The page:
Ian Magness
April 30, 2015 11:11 pm

Does anyone who actually lives in England recognise those graphs? What about the hot summers of 1975 and, especially, 1976, or even those in the mid-1990s – in a different league from the so-called “hottest ever year in 2014”. And what about those very cold winters we had only a few short years back eg 5 years ago when we got a foot of snow in parts of the south east? Where are they on those graphs?
There is a disconnect between reality and those, clearly modelled and adjusted statistics.
As a previous blogger wrote – GIGO!

Reply to  Ian Magness
May 1, 2015 1:53 am

Good point Ian. In the last one hundred years, us Brits have endured summer washouts on the whole – most recently in 2011 and 2012 when UK climatologists changed their predictions (again) to “Colder and wetter summers with an increased risk of severe flooding could become the norm for Britain.” The following year, 2013, was a beautiful scorcher of a summer (ha, ha) and joins the seven occasions when our century of summers were gorgeously comparable to southern Spain, namely, 1915, 1949, 1959, 1976, 1990, 2003 and 2013.
Incidentally, last year (March 2014), Met Office ‘scientists’ backpedalled on their original predictions and said “on average the UK will see hotter, drier summers in the long term due to global warming”. What’s not to like?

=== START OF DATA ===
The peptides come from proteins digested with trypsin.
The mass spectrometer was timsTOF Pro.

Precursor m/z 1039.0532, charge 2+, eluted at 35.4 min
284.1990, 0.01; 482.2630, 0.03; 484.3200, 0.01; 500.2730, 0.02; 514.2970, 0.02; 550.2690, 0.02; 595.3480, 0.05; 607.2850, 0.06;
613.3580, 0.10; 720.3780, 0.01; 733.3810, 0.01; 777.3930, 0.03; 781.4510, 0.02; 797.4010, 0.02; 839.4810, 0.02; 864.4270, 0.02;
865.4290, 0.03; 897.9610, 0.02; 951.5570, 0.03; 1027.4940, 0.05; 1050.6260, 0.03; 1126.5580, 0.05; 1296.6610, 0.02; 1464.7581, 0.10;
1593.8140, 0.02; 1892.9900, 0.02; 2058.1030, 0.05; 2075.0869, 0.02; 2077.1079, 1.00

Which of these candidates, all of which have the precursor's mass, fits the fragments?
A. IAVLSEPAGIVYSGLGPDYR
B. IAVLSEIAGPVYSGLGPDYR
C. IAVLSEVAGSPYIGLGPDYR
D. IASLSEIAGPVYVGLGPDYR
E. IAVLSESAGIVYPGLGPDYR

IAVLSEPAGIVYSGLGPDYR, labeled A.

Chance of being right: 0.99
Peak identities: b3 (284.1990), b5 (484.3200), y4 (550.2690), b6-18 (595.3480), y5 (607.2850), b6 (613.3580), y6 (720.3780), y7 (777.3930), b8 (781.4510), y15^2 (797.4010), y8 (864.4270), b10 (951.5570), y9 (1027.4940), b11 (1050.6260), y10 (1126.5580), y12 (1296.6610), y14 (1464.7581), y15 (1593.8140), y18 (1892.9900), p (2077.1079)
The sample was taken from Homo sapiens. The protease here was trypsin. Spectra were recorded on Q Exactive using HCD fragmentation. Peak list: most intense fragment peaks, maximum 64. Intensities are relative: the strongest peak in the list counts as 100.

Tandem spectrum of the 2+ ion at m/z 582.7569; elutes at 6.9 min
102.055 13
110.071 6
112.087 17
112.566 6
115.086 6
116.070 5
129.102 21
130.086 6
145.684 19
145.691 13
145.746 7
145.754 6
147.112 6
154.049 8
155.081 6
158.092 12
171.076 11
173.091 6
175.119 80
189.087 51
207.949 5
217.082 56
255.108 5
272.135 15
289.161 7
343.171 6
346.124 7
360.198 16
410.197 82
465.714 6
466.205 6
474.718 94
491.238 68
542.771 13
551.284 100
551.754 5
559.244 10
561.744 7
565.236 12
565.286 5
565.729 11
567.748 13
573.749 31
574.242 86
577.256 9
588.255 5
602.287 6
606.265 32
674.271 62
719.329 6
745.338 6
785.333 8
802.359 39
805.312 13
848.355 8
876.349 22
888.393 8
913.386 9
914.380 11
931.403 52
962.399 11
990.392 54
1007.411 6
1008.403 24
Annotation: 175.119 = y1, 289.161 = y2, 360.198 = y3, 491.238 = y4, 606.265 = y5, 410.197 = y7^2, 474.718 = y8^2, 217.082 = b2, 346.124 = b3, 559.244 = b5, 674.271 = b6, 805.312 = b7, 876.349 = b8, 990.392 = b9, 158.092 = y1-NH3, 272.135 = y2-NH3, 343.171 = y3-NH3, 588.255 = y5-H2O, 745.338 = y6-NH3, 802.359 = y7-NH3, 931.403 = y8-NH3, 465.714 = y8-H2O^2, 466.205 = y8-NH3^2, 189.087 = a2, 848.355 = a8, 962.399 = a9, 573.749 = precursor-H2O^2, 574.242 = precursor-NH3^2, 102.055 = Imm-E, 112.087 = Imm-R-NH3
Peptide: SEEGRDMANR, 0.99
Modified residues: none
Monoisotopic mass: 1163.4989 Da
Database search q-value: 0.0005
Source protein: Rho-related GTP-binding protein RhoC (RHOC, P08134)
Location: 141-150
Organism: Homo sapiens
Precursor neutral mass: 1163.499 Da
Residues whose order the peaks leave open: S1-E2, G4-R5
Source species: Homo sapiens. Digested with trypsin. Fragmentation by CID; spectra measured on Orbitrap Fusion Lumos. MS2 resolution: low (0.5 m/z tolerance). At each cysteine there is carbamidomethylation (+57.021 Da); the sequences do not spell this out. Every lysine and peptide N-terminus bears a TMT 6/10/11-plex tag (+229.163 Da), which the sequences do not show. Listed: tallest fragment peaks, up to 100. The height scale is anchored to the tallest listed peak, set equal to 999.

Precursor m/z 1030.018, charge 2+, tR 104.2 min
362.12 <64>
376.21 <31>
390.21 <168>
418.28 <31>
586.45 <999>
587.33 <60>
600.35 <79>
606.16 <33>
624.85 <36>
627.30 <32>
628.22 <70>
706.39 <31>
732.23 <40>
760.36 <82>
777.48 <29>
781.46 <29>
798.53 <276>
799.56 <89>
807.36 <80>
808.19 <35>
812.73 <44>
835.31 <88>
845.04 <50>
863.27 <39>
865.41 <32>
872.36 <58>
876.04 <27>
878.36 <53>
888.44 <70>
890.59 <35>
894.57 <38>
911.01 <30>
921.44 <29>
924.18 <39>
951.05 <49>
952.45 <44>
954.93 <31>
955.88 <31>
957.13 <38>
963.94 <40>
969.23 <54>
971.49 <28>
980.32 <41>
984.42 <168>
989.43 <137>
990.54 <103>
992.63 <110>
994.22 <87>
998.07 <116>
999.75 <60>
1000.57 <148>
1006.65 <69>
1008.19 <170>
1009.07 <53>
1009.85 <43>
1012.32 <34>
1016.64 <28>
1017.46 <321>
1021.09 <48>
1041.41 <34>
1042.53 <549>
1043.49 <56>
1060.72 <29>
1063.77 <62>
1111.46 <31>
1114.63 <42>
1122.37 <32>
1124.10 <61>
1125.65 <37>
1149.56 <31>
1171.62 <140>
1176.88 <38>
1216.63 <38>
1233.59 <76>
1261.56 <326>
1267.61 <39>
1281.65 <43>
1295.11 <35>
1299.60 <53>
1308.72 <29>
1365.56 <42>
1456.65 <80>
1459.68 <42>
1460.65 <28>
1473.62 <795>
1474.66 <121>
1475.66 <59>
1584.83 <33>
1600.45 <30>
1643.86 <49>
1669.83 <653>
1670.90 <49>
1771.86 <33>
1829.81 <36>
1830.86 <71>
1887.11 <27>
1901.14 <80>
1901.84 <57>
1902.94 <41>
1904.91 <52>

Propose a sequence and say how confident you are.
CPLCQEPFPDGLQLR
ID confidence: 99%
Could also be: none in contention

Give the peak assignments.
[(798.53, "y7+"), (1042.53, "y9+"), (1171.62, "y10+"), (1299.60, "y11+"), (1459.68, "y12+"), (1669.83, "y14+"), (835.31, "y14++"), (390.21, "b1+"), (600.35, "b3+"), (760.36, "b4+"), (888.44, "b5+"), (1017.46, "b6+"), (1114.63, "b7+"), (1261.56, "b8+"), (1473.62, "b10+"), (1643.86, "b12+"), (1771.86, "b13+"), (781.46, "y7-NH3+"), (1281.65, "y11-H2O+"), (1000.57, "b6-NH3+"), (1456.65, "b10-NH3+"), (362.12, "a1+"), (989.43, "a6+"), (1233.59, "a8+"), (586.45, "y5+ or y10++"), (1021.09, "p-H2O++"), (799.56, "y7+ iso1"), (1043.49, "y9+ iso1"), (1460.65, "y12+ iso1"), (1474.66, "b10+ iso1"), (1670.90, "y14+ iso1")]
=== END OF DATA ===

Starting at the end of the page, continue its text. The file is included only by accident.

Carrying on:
Reply to  Ian Magness
May 1, 2015 12:57 pm

The summers of 1975 and 1976 were warm but, overall, those years were pretty average.

Hugh Davis
Reply to  John Finn
May 1, 2015 2:07 pm

Warm? The summer of 1976 was the hottest in the entire 355 year record! However the hottest May and hottest June both occurred in the nineteenth century.

April 30, 2015 11:36 pm

Of course the models show that, in fact the models show the “green” frauds everything they tell the models to show .. Fake data and tweaked data models do exactly that. Are they complete morons? (pardon my french ..)

April 30, 2015 11:44 pm

Firstly, I’m not sure how much CET will have been directly affected by UHI – but I am certain that London especially, and the likes of Birmingham, Coventry, Oxford and such like have all expanded over the last 5 or 6 decades. UHI will have occurred. UHI will also likely have increased during the 60’s and 70’s as many more houses were built and ‘cheap’ gas central heating became the norm. I lived in Birmingham and our 30’s house was first fitted with gas central heating by us, in 1981 – and there was no loft insulation! I’m not sure on the population front – but I’d guess it also rose quickly. I’ll briefly mention cars too. In the 60’s the rise of the motorways and common car ownership began and has continued inexorably ever since. These mobile environmental heaters don’t seem to be ever considered as having affected measured air temps? I would ay that traffic today is 10 times what it was in the 70’s (but thats just a guess!)